Reimagining Black Masculinity
This exhibition features the work of Brooklyn-based Haitian photographer, Zarita Zevallos. In a series of three photography collections, entitled, “Koktel,” (Haitian Creole for ‘cocktail’), “Pariah,” and “Imperium”, Zevallos wrestles with themes of Black masculinity, turbulent and contested, in the Caribbean and beyond.
Zevallos interpretive photography boldly defies racist stereotypes of Black men as hyper-masculine, violent and uncaring. Dealing with themes of angst, incarceration, love, hetero-patriarchy, brotherhood, beauty and resilience, Zevallos’ images invite viewers to transcend constructs that promote toxic masculinities, and to rethink the ways in which we see race, gender, sexuality and our collective humanity.
While the images are beautiful and powerful, they are not meant to be celebratory. “Reimagining Black Masculinity” invites viewers to interrogate the stereotypes that endanger and constrain Black men, as well as the toxic masculinist expressions and violent actions that also endanger Black women and femmes in our communities.
Revolutionary Remnants: The Art of Protest from the Green Movement to Occupy
Curated by Atef Said and Kaveh Rafie
Popular movements demanding “democracy” and ” economic equality” occurred around the world in the early 2000s: from Iran’s Green Revolution (2009), to the Arab Spring (2010 – 2011), to Occupy Wall Street (2011). With passionate young activists in the forefront, heavily utilizing social media and embracing new strategies and tactics, each movement claimed important victories but fell short of their ultimate goals.
The exhibition explores, through the lens of several photojournalists, what lessons contemporary activists might take away from these three important mass movements. The exhibit is curated by UIC scholars and activists, Atef Said and Kaveh Rafie.
Black Chicago Resists is based on the photographic work of Chicago-area photographer, Owen Lawson. The exhibit provides a glimpse into the varied and layered forms of political resistance by Black Chicagoans and their supporters over the past several years, including Black Lives Matter Chicago, the Freedom Square encampment, fights against school privatization, and organizing against police killings and US-backed wars.
Mr. Owen Lawson is a former Chicago history teacher turned documentary photographer whose provocative and far-reaching photographic images constitute a visual historical narrative. For several decades, he has captured Chicago’s Black life in motion, from marches and rallies to cultural events and funerals. More than 100 of Mr. Lawson’s photos have appeared on the front pages of Chicago area papers. Beyond his Chicago base, Lawson has documented the experiences of people of African descent throughout the world, from Africa, to South and Central America, to the Caribbean, Canada and other parts of North America.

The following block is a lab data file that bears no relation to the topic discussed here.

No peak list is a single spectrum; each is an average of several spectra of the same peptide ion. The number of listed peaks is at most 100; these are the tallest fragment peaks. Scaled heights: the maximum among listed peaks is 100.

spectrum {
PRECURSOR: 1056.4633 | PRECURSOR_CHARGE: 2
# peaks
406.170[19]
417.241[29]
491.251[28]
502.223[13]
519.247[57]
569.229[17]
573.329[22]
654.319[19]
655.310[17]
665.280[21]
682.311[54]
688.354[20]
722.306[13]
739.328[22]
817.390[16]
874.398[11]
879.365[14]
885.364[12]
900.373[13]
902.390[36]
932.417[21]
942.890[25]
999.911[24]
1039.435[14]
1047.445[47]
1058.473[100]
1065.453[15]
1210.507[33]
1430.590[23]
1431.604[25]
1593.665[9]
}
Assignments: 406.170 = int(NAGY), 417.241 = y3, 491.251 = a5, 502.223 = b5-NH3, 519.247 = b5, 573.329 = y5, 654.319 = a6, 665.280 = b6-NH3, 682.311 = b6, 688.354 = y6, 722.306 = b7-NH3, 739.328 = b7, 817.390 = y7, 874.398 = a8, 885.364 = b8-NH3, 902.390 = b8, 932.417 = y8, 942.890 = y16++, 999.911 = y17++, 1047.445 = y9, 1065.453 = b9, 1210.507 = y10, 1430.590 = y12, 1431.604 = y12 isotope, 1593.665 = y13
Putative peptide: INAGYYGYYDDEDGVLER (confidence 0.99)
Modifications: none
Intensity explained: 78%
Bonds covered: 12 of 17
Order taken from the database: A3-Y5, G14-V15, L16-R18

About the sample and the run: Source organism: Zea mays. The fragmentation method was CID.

Freedom Dreams in the Age of Mass Incarceration
Assata’s Daughters collective
Date – Date
Freedom Dreams in the Age of Mass Incarceration, a collaboration between the Social Justice Initiative and the Prison + Neighborhood Arts Program (PNAP), aimed to connect artists and scholars with men at Stateville Maximum Security Prison through classes, workshops and guest lectures. The exhibit at the PUJA gallery, April-October 2016, featured work by organizers from the Assata’s Daughters collective; Chicago based quilter Dorothy Burge; University of Chicago Professor and writer Eve Ewing; visual artists Ciara Lee Conner, Freshteh Toosi, Monica Trinidad, Krista Franklin, Victoria Martinez, and Aaron Hughes; sound artist Damon Locks; Trinidadian-born painter Sherwin Ovid; and Brazilian muralist Mirtes Zwierzynsky. The artworks were a visual companion to and displayed alongside writings by PNAP students Eric Blackman, Gerald Reed, Ricky Patterson, P. Hartsfield, Demetrius Cunningham, Dustin Sherwood Clay, Abdul Malik Muhammad, Derrick “Ricky” Echols, William Buck, Rodney Clemons, and Kiar Brown. Freedom Dreams in the Age of Mass Incarceration was co-curated by Alice Kim, Iván Arenas and Sarah Ross and funded by the Propeller Fund and the Social Justice Initiative.
28, 43: It is estimated that a Black person in the United States is killed by police, security guards, or vigilantes every 28 hours. The accuracy of this statistic has been called into question, but the prevalence of police-involved deaths of Black people has been a rallying point for activists and organizers in the wake of Mike Brown’s death. In Ayotzinapa, Mexico, 43 student activists went missing on September 26th, 2014. Mexican police have been implicated in their disappearance. The remains of one student have been found, but the whereabouts of the 42 others is still unknown. These two instances have incited mass mobilizations in the U.S., Mexico, and other locations and raise questions about whose lives matter and what justice looks like when the state is involved in the death and disappearance of its own citizens. This exhibit 28, 43 highlights how people have mobilized in response to Ferguson and Ayotzinapa and seeks to make connections between seemingly disparate occurrences.